1 mom found this helpful

Hello T.. First off I want to apologize for all the other mothers going right for your son having some kind of disorder or issue.

I might be wrong and he very well may have one of the many medical issues those other mothers listed, but I put myself in your shoes, and reading all 22 what I'd call negative responses would make me very sad. And I'm apologizing for them if you felt that way.

A lot of the things you mentioned clothes issues; My son too, I just figure my son's picky. and he'd get over it which he has. The tag thing I totally understand I don't like tags either; their itchy! He's 5 by the way. The tantrums; he still has when he doesn't get his way;power struggles. The yelling, hitting people or throwing things only happens when he's really upset. Usually talking to him to calm him and trying to reason with him works. He is having some issues at preschool as well similar to your son. Eating other peoples food, drinking their drinks, and not keeping his hands to himself. Which he denies all of it. When I've packed him his own drink, and food. I still can't figure that one out. And he just won't sit still for 5 minutes, we're working on that at home.

I not for one minute thought or will think that my son has any "issue" or "disorder". He's just a normal preschooler adapting to the new rules, environment, people, etc.. Maybe I've failed him by not teaching him things I should have previously, but I feel he's normal. I'm the only one (besides maybe grandma) that truly understands what kind of person he is, and where he's coming from (I think I know what he might've been thinking when he was drinking someone else's drink). And it was innocent, I'm sure.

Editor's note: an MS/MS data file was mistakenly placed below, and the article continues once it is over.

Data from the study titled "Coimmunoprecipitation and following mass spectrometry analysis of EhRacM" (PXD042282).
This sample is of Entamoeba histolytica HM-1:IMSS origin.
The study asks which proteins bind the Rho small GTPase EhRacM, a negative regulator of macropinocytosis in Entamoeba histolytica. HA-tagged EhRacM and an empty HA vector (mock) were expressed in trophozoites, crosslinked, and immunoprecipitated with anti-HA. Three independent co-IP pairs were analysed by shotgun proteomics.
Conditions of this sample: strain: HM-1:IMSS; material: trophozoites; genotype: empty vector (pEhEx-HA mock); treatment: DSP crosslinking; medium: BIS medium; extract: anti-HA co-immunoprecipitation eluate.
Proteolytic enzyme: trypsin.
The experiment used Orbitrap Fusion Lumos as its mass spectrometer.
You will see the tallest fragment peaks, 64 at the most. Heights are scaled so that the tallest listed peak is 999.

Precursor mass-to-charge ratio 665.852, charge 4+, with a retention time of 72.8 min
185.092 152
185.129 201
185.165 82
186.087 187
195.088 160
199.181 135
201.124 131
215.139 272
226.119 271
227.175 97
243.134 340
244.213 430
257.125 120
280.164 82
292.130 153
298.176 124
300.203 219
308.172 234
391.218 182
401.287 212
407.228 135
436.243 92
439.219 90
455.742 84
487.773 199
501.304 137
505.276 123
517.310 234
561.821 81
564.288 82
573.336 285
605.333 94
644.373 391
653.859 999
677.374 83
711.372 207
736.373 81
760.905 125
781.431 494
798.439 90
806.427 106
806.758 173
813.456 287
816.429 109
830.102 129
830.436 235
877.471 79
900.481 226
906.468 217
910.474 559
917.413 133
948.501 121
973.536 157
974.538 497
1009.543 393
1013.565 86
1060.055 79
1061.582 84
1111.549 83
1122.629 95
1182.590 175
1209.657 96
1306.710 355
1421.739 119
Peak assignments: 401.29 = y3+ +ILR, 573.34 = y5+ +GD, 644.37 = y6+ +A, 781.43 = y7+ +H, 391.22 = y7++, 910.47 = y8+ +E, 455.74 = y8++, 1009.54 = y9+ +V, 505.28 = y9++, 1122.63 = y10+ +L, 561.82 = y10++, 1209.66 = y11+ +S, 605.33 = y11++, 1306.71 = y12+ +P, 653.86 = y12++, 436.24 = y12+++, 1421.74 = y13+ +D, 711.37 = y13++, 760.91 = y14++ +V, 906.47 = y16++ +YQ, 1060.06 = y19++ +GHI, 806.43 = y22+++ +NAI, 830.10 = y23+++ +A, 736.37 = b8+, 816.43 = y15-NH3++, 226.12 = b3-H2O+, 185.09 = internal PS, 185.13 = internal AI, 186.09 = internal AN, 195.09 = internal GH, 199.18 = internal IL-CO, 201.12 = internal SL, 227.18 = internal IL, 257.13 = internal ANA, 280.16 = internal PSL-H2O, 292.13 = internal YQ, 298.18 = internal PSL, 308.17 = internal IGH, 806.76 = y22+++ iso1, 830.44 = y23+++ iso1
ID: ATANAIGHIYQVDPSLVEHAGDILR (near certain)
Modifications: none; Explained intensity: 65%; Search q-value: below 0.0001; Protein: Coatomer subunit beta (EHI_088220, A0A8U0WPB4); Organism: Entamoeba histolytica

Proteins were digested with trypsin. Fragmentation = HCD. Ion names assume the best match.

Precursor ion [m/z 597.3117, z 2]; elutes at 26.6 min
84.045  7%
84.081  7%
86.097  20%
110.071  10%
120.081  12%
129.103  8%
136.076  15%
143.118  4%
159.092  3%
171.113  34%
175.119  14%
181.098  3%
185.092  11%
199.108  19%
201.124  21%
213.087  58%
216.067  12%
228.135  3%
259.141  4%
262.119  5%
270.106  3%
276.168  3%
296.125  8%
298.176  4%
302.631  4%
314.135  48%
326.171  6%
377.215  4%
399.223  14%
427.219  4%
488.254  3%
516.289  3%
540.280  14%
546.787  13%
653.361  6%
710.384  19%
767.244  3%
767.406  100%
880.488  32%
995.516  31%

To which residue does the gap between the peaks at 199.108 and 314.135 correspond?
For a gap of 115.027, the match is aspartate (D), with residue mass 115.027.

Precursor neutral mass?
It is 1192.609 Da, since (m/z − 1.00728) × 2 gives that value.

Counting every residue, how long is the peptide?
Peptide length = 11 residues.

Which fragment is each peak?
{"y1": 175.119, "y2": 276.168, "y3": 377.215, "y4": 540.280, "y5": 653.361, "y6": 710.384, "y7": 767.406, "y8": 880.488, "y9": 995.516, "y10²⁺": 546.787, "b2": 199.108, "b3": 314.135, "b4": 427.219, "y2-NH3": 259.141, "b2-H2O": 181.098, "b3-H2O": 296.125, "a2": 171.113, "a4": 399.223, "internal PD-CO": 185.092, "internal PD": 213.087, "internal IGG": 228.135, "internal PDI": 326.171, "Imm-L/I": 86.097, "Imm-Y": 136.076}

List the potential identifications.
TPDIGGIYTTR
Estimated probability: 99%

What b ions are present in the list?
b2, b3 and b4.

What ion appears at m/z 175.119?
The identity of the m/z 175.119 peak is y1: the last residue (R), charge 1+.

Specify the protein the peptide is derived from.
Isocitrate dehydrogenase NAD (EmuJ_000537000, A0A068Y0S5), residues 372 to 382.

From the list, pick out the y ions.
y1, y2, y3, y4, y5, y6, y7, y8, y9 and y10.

He sounds VERY similar to my 4 year old son! My son has Autism, and has been in early intervention programs since he was 2, so we are working past most of that stuff.
I would talk to your pediatrician, and look into getting him screen before things get worse. Even if it's nothing, it is worth checking into!

Hi T.,

The first part of your post sounds like you were describing my daughter as a 3 and 4 year old! However, she did not go through a period of touching others in school/church settings.